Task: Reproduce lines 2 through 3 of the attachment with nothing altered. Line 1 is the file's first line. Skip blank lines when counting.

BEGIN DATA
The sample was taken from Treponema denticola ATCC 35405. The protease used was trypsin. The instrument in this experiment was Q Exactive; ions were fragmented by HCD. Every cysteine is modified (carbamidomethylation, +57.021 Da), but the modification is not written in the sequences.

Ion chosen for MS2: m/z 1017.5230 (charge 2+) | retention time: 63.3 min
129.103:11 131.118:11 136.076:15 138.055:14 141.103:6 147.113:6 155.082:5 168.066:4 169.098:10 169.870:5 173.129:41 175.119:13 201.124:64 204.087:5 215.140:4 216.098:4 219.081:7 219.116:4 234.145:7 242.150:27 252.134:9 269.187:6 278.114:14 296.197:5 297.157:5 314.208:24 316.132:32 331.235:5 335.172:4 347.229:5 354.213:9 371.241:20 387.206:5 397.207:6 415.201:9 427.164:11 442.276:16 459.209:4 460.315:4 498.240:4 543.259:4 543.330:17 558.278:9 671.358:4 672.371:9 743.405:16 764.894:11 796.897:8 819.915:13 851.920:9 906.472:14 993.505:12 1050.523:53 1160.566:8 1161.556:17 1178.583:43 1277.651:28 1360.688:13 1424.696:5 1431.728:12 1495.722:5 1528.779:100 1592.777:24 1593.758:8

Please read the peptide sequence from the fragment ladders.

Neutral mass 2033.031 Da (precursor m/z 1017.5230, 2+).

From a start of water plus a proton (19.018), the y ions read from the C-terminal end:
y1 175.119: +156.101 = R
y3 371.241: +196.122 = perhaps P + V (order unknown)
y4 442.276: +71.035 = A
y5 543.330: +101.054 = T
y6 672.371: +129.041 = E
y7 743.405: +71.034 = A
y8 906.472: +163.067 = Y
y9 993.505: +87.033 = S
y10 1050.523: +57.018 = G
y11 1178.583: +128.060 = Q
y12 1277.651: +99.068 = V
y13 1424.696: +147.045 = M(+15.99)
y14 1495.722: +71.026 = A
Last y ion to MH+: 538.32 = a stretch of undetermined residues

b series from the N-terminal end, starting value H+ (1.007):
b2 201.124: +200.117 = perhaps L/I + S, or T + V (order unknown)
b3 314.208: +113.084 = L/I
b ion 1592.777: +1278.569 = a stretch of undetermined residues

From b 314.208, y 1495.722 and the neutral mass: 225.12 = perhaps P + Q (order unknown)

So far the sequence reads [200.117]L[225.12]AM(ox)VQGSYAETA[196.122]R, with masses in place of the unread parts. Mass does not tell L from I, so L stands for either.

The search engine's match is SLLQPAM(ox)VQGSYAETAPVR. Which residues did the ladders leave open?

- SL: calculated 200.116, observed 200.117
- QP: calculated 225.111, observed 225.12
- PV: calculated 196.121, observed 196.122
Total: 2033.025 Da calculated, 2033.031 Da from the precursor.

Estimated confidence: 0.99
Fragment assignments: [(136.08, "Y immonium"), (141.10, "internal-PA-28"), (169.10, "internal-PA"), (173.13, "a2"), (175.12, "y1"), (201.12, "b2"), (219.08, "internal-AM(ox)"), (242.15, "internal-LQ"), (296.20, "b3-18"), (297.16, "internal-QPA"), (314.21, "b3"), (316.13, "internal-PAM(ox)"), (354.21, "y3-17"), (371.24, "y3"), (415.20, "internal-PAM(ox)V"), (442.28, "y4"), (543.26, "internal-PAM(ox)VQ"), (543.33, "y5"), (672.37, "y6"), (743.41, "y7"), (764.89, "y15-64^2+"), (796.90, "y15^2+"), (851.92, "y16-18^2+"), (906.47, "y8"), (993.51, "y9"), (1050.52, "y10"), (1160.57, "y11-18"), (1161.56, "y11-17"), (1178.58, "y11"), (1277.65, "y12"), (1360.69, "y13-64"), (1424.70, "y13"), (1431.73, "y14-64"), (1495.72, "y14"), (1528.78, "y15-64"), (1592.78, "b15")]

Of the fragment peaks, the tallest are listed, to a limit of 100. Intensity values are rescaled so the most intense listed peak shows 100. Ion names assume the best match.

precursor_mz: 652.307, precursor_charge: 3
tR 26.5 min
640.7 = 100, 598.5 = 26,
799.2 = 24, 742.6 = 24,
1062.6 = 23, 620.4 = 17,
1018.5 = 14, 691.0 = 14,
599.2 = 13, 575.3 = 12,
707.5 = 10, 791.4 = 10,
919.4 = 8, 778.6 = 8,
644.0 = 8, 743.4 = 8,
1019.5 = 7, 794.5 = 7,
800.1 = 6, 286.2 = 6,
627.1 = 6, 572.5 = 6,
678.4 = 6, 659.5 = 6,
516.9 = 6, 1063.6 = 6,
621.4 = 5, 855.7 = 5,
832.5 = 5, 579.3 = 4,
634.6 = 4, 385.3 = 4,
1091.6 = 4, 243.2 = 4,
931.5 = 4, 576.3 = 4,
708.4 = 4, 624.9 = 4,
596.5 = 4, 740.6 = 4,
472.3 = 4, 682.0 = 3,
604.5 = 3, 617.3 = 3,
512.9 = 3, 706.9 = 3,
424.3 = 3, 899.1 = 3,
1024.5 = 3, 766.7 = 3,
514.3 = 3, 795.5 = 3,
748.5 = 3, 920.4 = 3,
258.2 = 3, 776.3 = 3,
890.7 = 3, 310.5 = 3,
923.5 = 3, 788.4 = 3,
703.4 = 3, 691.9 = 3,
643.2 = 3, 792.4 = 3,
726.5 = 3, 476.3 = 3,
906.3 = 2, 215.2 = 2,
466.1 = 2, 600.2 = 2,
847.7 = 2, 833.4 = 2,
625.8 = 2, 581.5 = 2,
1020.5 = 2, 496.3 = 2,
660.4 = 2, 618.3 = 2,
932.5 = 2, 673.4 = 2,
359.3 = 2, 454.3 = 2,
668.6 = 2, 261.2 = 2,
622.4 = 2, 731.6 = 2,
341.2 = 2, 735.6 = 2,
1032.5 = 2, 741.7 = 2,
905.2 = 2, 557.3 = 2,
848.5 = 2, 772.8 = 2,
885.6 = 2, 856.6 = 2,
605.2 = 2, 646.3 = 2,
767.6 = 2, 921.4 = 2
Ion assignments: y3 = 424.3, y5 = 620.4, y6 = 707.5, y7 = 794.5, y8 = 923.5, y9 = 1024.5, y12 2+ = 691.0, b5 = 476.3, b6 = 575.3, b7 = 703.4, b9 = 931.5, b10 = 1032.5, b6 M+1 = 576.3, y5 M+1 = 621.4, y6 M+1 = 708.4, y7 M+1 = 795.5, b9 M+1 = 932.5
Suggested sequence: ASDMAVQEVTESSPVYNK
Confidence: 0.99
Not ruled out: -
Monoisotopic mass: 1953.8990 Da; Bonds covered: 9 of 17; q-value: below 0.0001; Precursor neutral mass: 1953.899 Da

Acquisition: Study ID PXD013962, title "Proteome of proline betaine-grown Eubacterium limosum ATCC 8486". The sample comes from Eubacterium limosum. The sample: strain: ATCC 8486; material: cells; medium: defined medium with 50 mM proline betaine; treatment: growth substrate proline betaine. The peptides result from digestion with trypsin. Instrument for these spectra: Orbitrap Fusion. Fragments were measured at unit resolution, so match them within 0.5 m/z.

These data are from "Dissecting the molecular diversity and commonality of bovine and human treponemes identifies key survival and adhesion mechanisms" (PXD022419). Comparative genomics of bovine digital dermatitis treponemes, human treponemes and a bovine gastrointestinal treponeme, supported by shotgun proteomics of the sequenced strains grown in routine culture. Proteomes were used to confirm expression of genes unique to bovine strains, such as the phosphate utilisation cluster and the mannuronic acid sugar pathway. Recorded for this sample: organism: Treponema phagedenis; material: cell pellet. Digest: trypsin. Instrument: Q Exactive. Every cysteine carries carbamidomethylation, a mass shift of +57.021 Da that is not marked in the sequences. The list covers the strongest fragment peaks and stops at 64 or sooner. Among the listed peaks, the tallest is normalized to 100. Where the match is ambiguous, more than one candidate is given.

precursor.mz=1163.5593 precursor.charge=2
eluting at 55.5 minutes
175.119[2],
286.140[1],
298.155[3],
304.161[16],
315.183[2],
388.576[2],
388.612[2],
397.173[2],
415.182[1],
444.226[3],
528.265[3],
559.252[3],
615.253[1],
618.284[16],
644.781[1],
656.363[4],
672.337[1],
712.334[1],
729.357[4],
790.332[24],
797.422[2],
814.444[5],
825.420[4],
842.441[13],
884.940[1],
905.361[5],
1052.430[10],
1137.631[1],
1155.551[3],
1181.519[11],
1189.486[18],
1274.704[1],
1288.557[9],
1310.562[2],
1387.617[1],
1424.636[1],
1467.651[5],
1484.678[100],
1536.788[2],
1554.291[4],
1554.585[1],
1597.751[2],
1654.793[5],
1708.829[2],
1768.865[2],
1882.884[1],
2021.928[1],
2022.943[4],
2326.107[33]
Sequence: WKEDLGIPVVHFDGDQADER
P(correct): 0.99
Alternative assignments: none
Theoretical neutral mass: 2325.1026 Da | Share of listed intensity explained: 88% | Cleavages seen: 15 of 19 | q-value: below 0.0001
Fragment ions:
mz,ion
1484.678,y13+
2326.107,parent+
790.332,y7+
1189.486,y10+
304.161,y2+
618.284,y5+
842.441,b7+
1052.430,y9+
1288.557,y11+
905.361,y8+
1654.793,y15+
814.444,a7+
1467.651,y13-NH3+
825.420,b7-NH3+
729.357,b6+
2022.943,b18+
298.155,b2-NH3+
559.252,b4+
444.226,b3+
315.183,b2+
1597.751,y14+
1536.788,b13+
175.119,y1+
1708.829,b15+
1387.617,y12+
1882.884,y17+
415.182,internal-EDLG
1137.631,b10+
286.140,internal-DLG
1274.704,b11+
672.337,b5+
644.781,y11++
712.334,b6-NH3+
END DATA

Ion chosen for MS2: m/z 1017.5230 (charge 2+) | retention time: 63.3 min
129.103:11 131.118:11 136.076:15 138.055:14 141.103:6 147.113:6 155.082:5 168.066:4 169.098:10 169.870:5 173.129:41 175.119:13 201.124:64 204.087:5 215.140:4 216.098:4 219.081:7 219.116:4 234.145:7 242.150:27 252.134:9 269.187:6 278.114:14 296.197:5 297.157:5 314.208:24 316.132:32 331.235:5 335.172:4 347.229:5 354.213:9 371.241:20 387.206:5 397.207:6 415.201:9 427.164:11 442.276:16 459.209:4 460.315:4 498.240:4 543.259:4 543.330:17 558.278:9 671.358:4 672.371:9 743.405:16 764.894:11 796.897:8 819.915:13 851.920:9 906.472:14 993.505:12 1050.523:53 1160.566:8 1161.556:17 1178.583:43 1277.651:28 1360.688:13 1424.696:5 1431.728:12 1495.722:5 1528.779:100 1592.777:24 1593.758:8